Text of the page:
I’m a member of a huge parenting group on Facebook and being such a large group there are a lot of differing opinions. Most of the time I stay away from the more controversial topics because they tend to get very heated and I have enough drama going on in my life without getting involved in conflict on Facebook. Plus I find it rather sad, arguing on social media because of a difference of opinion. I mean, really? Who has time for that. Surely that kind of energy is better used elsewhere?
So while scrolling through my news feed something caught my eye. Someone from the aforementioned parenting group had posted this link:
As you can see from the link, there may be new research to suggest that autism could be linked to a Vitamin D deficiency.
This post not only caught my eye because my son very likely has autism, but also because after my third pregnancy, I discovered that I was severely deficient in vitamin D.
I know that my sons autism is more than likely due to the fact he has four genes missing from one of his chromosomes, but I was still interested in reading people’s opinions on this article so I clicked on the post and read some of the comments.
A few comments were as I expected with mums panicking and writing things like, “Oh no. I’m vitamin D deficient and now I’m really worried” and naturally quite a few mums took offence to some of these comments and asked, “what’s wrong with an autistic child? Why exactly would people need to take a pill to prevent it?”. Another mum stated that even if there were a magic pill to prevent it she wouldn’t want to use it because she loves her children just as they are, quirks and all, and while I appreciate what these mums were saying it also got me thinking. “What if there was a magic little pill to prevent autism”?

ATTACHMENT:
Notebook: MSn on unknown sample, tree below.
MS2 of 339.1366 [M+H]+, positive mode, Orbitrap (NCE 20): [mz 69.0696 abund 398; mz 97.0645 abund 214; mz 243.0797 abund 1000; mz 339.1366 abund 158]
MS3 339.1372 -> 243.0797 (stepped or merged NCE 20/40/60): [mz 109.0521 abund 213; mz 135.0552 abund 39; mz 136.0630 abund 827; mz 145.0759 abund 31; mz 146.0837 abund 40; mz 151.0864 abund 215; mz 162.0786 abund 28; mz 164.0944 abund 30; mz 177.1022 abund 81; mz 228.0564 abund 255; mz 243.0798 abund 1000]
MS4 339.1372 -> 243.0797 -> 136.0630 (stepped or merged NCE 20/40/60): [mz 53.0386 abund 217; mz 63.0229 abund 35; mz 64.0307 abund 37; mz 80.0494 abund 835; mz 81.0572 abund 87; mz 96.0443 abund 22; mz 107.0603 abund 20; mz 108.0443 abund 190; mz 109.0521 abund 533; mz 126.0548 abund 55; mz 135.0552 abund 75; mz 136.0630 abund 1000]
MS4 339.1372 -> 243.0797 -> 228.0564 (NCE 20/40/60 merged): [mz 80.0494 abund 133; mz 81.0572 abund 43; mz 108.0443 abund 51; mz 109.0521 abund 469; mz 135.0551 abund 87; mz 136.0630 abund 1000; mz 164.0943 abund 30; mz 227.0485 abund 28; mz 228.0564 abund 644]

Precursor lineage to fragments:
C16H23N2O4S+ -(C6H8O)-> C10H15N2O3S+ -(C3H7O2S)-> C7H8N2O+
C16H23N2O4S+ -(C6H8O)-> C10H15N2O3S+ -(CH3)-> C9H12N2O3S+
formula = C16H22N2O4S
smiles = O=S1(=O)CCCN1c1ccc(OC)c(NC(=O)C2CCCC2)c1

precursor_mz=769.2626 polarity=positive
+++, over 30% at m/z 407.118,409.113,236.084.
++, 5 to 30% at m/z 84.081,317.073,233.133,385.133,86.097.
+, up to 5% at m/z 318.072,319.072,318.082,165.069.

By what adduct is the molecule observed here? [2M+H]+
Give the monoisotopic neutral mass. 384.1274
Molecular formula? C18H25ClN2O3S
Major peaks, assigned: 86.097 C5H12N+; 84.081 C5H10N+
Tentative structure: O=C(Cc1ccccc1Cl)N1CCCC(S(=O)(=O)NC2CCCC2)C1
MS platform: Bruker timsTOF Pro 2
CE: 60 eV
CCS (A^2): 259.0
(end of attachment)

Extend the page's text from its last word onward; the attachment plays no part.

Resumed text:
Firstly though I would like to answer the mums question on that particular post and say that as a mum with a child who more than likely has Autism, of course there is nothing wrong with an autistic child, or an autistic adult come to that, or any other person with any other disability, but if there were a magic pill to prevent it would I? Well at the risk of being flamed for my honesty, my answer would have to be yes.
Now before I go any further let me just say that I love my son more than words can say. I love him as much as any mother loves their child and I love everything about him. I smile when I see him lining his sandwiches up on the dinner table and I chuckle to myself when he repeats back every word I say, but there are times when he is extremely difficult to deal with. Like this morning when he was screaming at his sister to hold her spoon properly even though she already was and nothing I did or said calmed him down. Instead he pulled his clothes off like he does every time he has a meltdown down and I then had to spend the next half hour trying to calm him down and talk him into putting his school uniform back on.
My son gets extremely upset over things that you and I would find trivial and sometimes the more I try to comfort him the more worked up he becomes. I love my son more than life itself, but if I had the chance to take away his sensory issues, his anxiety, his need for control, and his social communication difficulties then I’d do it in a heartbeat.
My daughter has Congenital Hypothyroidism which was picked up via the newborn screening test (or heel prick test to those of us in the uk) and has been taking a tiny pill (levothyroxine) since she was 9 days old, without which she would almost certainly have severe intellectual disability and short stature.
There was never any question that my daughter would take this pill. It wasn’t a choice I was given by her pediatrician. I was just told that’s what I must do and quite rightly so. Why would I, as a parent, deny my child the chance to grow up typically and lead a normal life?
In the same way that my daughter takes a magical little pill to prevent the symptoms of Congenital Hypothyroidism, and in the same way that women take folic acid to prevent spina bifida (as mentioned in the above article) if there were a magic pill to prevent autism or even just reduce the symtoms of autism then fuck yeah, I’d take it and I wouldn’t feel one iota of guilt for doing so. Harry would still be Harry. Except maybe a little less anxious, a little less controlling, and almost certainly a lot more self-confident, and so while there’s absolutely nothing wrong with having autism, there’s also absolutely nothing wrong with wishing there was a magic little pill so that perhaps my son could have the chance to develop typically and grow up to be as confident and happy as he deserves to be.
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